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As commercial real estate professionals, we do our best to keep an eye on industry trends at a micro and macro level. Many factors play into the performance of a market—from local challenges to nationwide changes in the economy, public health, climate change, and more. We saw trends evolve at record rates over the last few years, many of which were already forming pre-Covid.

Retailers instituted new omni-channel sales and marketing tactics to appeal to online shoppers and increased curbside pick-up service. The entire retail ecosystem adapted, and the latest reports are showing “surprising resilience” in the face of grim projections.

CRE practitioners are consistently watching commercial property trends on a national stage. However, it’s imperative to have an in-depth knowledge of the local market to best serve clients. Huntsville and Madison County have fared well throughout the many hurdles of 2020 and 2021. This week, we are looking at trends in other major urban markets throughout the United States.

The Emerging Trends Report is compiled annually by PwC and the Urban Land Institute by gathering data and conducting surveys of CRE professionals across the nation—specifically in markets such as New York City or Los Angeles. Before we continue with national trends, it is important to note that this information does not necessarily reflect the trends we are seeing in Huntsville. The Rocket City moves at a different pace, and we will release a more hyper-local report soon.

Here are some notable trends worth mentioning:

Retail Flexibility

According to the report, “retailers stepped up and demonstrated perhaps even more flexibility than consumers in pivoting to dramatically expand their e-commerce capabilities.” The catastrophic predictions about the future of retail proved unwarranted. That’s not to say the industry didn’t see immense change. But consumers kept spending and increased spending throughout last year.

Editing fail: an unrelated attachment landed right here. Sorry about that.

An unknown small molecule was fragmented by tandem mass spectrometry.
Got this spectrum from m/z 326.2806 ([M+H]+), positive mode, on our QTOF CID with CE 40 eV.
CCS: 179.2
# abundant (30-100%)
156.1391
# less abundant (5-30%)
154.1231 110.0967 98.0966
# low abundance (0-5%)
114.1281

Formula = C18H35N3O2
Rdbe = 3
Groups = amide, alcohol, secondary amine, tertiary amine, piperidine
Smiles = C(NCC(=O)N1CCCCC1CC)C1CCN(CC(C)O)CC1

After a brief plunge in spending during the lockdowns of early 2021, retail sales rebounded with overall sales (including e-commerce) recovering to pre-Covid levels by fall and physical retailers matching pre-Covid levels by the end of the year. It has only continued to grow from there.

Additionally, “new business formations are at their highest level in two decades, with a large share in retailing.”

One major asset manager was quoted saying, “We’re seeing luxury excel, but at the same time, if you look at who’s growing their store fleets, two-thirds of it is dollar stores and discount stores.” Another contributor surveyed said, “There is no middle. For physical retail, it is either got to be about the value or it’s got to be about the experience.”

(Read our post about Experiential Retail here.)

Other major trends included the repurposing of excess retail space, more retailers adopting seamless omni-channel experiences, reconfiguration of spaces for pick-up and curbside service, and the scraping of secondary malls with its land devoted to new mixed uses.

Finally, we’re seeing an increase in brand partnerships within physical stores. Take Khol’s recent attempts to attract younger clientele by adding mini Sephoras in its stores.

Retrofitting Cityscapes